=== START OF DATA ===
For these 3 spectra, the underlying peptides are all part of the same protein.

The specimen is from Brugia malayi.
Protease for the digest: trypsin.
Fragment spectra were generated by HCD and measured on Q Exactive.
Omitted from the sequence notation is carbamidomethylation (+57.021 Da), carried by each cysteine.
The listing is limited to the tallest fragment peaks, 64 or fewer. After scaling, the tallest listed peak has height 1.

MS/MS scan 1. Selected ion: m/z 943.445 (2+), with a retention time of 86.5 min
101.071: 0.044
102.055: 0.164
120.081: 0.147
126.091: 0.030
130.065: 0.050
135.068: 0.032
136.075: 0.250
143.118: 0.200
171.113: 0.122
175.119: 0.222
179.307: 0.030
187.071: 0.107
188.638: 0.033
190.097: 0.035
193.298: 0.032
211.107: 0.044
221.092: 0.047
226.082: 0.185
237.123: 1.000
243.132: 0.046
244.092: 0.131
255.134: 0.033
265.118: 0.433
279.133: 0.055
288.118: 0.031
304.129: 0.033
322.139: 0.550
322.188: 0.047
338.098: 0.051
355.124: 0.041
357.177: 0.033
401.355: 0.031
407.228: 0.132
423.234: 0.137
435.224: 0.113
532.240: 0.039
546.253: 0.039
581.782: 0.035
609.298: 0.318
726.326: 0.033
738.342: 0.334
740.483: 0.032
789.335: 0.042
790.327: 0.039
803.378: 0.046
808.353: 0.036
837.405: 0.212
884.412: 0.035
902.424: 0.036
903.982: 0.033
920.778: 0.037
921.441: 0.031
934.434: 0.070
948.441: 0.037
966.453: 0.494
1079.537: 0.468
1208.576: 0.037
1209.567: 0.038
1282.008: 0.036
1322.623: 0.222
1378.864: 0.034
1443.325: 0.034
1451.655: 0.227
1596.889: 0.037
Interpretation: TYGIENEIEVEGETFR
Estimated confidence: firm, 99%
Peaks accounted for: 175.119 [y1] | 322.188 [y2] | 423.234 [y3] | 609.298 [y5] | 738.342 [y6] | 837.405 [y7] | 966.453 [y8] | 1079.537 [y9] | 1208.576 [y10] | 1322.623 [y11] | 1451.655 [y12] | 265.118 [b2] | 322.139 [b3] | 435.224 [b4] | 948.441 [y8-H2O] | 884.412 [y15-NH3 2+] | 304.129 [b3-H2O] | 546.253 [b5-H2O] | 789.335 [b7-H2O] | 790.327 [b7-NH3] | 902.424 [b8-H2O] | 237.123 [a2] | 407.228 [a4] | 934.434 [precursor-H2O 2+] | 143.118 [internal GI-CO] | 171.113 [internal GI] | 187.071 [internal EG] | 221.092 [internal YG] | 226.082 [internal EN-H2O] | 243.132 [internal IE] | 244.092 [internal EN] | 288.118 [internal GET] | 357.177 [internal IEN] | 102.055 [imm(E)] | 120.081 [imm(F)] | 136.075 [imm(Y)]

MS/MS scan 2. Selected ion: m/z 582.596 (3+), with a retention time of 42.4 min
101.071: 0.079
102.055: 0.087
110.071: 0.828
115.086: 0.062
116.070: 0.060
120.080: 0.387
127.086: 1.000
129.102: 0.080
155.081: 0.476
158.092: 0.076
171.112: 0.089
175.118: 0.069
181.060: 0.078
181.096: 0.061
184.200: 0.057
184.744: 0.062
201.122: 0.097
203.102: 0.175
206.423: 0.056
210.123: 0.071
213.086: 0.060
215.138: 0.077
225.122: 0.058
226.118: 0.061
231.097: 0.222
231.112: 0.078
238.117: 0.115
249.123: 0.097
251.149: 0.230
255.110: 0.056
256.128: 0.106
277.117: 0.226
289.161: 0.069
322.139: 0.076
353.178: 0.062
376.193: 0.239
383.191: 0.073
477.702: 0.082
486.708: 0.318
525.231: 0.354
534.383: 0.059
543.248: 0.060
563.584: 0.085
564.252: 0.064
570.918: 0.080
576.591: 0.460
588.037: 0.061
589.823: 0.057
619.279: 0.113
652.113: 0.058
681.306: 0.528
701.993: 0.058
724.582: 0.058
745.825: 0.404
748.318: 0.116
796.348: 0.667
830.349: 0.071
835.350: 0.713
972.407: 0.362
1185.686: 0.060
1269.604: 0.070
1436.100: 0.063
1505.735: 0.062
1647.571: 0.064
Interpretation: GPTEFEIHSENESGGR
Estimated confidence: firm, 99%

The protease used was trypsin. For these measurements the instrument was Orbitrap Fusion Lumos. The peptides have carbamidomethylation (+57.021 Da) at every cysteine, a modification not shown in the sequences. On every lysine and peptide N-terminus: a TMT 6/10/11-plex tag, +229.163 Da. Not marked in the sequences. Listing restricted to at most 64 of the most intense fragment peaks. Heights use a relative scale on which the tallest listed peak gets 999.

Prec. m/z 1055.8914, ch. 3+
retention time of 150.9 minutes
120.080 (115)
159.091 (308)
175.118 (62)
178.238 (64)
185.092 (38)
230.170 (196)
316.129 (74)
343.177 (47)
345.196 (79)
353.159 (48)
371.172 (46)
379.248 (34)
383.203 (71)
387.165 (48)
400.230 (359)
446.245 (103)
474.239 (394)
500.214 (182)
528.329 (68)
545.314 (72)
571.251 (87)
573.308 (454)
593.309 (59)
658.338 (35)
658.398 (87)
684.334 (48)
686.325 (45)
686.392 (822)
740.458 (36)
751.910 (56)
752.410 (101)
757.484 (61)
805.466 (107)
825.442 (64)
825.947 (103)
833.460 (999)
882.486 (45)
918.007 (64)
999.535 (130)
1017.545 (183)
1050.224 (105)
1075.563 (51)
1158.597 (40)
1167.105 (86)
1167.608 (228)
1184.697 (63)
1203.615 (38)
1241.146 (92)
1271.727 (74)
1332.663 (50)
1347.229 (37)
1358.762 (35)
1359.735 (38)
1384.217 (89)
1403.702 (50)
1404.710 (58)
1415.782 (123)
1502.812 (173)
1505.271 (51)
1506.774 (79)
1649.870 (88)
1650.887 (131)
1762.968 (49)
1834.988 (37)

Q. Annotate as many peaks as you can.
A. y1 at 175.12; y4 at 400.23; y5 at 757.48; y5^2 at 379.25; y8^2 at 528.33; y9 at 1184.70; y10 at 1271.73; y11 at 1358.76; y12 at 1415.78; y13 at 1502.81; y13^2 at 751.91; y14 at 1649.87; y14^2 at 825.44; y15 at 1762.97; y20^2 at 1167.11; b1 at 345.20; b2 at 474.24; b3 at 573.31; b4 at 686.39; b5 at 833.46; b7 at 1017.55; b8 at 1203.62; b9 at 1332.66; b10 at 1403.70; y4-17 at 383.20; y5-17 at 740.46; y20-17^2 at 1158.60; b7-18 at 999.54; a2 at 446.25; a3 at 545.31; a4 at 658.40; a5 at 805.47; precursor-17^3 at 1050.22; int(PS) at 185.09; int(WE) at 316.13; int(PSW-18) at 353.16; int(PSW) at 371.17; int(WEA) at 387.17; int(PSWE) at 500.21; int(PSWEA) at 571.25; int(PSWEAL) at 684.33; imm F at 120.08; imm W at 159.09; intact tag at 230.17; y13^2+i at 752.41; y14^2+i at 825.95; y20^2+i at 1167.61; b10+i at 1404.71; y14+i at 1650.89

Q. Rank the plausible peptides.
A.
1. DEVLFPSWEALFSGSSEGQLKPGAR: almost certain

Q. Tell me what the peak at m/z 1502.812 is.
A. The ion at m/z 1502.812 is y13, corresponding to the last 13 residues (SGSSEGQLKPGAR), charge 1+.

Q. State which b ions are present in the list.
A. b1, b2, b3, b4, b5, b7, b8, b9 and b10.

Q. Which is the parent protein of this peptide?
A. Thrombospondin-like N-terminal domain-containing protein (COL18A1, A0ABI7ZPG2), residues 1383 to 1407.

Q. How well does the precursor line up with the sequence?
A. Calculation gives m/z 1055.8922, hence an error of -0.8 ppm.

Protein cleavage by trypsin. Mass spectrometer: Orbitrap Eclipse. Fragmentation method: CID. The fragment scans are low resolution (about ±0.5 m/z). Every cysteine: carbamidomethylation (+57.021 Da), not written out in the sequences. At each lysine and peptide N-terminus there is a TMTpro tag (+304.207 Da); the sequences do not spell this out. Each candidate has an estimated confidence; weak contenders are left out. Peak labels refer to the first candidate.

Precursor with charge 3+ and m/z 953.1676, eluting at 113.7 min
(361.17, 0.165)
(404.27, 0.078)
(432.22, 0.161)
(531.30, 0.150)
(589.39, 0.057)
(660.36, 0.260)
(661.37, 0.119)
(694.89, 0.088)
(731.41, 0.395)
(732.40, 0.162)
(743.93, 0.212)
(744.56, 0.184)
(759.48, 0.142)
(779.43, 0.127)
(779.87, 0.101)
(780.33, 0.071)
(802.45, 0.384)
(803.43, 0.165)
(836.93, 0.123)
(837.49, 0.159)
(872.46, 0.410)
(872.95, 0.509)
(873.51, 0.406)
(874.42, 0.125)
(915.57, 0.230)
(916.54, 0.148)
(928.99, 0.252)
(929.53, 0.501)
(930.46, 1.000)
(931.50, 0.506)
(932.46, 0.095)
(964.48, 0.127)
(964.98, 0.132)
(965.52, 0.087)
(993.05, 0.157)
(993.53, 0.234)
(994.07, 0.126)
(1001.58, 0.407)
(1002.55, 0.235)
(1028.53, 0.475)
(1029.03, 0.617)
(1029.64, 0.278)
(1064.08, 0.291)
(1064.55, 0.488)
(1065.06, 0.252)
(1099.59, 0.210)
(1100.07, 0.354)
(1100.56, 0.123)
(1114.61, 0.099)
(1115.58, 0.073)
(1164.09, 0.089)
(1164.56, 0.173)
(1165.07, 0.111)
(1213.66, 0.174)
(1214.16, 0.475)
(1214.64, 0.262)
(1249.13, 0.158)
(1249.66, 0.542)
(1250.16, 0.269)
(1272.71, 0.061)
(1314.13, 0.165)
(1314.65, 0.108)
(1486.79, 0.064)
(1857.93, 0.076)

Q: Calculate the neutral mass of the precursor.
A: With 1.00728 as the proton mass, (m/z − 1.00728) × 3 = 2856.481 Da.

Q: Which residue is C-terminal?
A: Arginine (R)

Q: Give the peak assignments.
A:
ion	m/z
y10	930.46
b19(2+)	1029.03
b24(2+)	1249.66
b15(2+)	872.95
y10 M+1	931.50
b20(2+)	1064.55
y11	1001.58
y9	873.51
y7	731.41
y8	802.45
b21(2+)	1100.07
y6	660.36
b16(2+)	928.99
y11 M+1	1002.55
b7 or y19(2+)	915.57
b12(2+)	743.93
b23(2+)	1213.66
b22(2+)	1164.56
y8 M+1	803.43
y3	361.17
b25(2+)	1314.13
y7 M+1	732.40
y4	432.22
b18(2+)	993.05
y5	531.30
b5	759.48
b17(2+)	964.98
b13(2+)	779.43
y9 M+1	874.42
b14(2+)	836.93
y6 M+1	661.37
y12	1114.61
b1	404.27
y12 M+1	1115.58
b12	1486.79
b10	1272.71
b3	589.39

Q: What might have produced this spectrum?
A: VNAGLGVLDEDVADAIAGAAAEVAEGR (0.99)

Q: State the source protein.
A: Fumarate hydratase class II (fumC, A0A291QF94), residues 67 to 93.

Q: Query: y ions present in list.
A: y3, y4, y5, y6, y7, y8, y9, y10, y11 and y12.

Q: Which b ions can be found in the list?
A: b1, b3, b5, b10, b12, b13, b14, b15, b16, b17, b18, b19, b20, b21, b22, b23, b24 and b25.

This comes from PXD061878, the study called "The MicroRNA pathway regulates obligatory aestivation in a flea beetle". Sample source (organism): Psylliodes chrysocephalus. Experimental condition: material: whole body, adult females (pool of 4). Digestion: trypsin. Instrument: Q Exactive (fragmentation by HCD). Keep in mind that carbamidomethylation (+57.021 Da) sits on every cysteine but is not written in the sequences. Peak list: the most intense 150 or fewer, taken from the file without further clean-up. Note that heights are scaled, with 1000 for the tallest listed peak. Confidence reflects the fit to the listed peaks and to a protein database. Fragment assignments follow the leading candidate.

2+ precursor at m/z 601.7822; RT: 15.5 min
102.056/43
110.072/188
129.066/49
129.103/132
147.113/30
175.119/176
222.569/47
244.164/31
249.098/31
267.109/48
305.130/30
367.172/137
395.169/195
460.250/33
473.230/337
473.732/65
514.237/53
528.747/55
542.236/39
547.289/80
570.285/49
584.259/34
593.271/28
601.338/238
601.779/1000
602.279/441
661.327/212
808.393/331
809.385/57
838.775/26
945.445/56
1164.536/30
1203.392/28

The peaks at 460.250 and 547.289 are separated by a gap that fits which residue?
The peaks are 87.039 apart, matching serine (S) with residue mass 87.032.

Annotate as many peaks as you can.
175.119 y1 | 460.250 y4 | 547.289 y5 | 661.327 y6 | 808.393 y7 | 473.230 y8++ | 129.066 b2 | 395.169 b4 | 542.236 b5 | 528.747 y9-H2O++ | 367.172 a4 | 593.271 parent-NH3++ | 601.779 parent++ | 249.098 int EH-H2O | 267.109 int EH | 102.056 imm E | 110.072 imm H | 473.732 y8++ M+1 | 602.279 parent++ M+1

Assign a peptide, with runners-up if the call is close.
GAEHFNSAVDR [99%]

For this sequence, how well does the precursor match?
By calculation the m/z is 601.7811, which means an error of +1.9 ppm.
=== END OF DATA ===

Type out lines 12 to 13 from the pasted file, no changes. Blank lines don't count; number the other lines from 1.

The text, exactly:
130.065: 0.050
135.068: 0.032